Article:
Jacob Channel, a senior economist for The LendingTree, says of the survey’s results, “That’s quite a lot of people, and I’m not surprised that people are considering it. It speaks to where we are in the housing market: It’s really expensive to buy a house right now, and a lot of people are looking into alternative ways to purchase.”

High Prices and Mortgage Rates Make Home-Buying Elusive

“Indeed, consider these figures,” Taylor writes. “The median price for existing homes in June [2023] was $410,200, near an all-time high, according to the National Association of Realtors (NAR). Meanwhile, the average rate on a 30-year mortgage has risen to over 7 percent, following a series of rate hikes from the Federal Reserve.” With all of this considered, it can be very challenging to break into the housing market.

Gus Gibbs of Boise, Idaho would agree. In 2021, he bought a three-bedroom house with his partner and her sister. “All three of our names are on the mortgage, and we threw all the money that we could towards the down payment,” says Gibbs. “We were growing weary of high rental prices – and glad we got into the market when we did.”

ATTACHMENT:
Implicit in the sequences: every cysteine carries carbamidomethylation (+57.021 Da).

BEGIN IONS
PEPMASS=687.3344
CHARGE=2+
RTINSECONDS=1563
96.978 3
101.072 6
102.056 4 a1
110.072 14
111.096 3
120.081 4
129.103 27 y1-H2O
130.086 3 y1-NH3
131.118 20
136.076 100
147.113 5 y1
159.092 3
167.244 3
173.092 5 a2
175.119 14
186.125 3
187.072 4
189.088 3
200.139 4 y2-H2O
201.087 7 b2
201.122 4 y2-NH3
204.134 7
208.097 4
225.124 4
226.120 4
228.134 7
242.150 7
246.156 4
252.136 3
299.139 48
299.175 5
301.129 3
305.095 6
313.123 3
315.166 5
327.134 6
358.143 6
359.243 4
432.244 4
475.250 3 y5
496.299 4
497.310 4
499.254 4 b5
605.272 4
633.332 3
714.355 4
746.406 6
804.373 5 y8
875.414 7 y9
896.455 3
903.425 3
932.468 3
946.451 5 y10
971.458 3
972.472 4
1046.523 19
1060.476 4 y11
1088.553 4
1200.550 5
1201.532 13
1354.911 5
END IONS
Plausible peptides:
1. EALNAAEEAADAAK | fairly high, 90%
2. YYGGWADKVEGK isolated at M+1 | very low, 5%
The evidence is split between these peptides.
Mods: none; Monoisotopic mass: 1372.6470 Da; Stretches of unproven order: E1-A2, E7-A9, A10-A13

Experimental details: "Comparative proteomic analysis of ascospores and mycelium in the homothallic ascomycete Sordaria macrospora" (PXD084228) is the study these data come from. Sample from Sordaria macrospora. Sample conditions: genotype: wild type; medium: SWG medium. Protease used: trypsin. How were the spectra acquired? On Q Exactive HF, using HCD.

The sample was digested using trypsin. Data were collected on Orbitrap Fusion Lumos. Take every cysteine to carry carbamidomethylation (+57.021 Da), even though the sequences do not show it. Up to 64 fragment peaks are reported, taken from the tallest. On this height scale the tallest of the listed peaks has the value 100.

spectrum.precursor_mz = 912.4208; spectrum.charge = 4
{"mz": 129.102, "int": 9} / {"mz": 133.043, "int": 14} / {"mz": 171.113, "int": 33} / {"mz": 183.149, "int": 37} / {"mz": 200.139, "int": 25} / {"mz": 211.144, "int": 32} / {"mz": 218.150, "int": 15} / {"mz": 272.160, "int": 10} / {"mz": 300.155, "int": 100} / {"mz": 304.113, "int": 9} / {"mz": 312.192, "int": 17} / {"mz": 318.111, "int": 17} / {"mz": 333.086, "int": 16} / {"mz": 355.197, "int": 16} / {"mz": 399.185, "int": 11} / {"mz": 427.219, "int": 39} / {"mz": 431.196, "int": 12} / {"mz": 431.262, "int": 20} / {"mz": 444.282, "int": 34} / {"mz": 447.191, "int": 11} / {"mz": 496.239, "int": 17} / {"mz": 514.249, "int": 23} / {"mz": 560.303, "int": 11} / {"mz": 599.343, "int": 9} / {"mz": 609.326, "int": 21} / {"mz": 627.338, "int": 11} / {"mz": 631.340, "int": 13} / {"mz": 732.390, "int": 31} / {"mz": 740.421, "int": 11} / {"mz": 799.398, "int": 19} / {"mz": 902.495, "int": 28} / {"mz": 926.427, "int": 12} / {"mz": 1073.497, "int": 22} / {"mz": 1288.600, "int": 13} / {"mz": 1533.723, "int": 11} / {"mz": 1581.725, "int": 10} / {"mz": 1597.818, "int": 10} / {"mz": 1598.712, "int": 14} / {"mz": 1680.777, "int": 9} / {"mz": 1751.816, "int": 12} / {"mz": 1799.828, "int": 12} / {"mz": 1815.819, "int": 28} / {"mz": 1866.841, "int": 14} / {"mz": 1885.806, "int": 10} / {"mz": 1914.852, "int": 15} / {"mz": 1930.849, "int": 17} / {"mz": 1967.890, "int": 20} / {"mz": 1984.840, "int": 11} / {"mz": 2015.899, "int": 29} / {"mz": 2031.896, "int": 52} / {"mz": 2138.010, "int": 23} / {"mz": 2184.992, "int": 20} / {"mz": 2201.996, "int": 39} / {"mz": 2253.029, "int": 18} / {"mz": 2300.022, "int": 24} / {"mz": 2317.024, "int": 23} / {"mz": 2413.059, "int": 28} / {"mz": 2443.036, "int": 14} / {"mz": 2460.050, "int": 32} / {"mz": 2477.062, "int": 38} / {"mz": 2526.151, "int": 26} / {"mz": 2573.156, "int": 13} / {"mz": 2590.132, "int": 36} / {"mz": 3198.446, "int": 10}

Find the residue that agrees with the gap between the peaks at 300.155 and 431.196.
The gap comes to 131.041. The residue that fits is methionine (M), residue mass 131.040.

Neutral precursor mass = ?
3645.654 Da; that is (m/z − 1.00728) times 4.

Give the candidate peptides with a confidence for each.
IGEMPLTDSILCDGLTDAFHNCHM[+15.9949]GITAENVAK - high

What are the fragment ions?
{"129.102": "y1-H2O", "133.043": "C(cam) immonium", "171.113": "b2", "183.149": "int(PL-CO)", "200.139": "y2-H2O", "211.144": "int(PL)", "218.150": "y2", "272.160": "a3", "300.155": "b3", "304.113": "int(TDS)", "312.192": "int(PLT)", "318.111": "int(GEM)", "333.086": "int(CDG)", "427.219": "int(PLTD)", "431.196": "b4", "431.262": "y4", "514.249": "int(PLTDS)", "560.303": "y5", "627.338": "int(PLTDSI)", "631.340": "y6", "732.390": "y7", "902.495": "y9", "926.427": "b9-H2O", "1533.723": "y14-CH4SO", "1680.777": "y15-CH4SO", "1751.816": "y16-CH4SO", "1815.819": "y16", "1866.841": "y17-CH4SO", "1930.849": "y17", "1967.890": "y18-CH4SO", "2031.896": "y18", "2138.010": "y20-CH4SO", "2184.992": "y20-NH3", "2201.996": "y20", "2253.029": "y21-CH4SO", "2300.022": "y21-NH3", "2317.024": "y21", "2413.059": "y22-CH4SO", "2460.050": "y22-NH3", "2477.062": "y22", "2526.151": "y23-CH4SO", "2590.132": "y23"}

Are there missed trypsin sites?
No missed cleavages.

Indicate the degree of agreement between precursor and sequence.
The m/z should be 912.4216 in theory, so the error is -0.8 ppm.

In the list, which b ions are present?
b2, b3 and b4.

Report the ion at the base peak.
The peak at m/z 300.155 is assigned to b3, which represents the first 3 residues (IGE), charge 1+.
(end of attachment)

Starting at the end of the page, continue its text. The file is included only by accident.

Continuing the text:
Share of Co-Buyers is Small, but Growing

Is co-buying considered a common situation? Not at the moment, but the trend is expanding. “Currently, it represents about 3 percent of the housing market, although that rises to 5 percent among first-time buyers, according to NAR,” Taylor explains.

Jessica Lautz, chief economist and VP of research at NAR, says, “That’s the highest we have seen among first-time buyers. This trend is a good way to pool resources when housing affordability is a challenge.”

Before you get the wrong idea based on the numbers, it’s important to note that this path to homeownership isn’t without its fair share of pitfalls. Here are some tips from Taylor for how to avoid the dangers.

Pointer #1: High Levels of Trust are Essential

Money has the potential to ruin even the most loving relationships.

“Mixing finances with friends or family is always a dangerous business, since money disputes could end up causing serious relationship damage,” Taylor warns. “So this is not something to be entered into lightly, but should only be considered with relationships where there are very high levels of mutual trust.”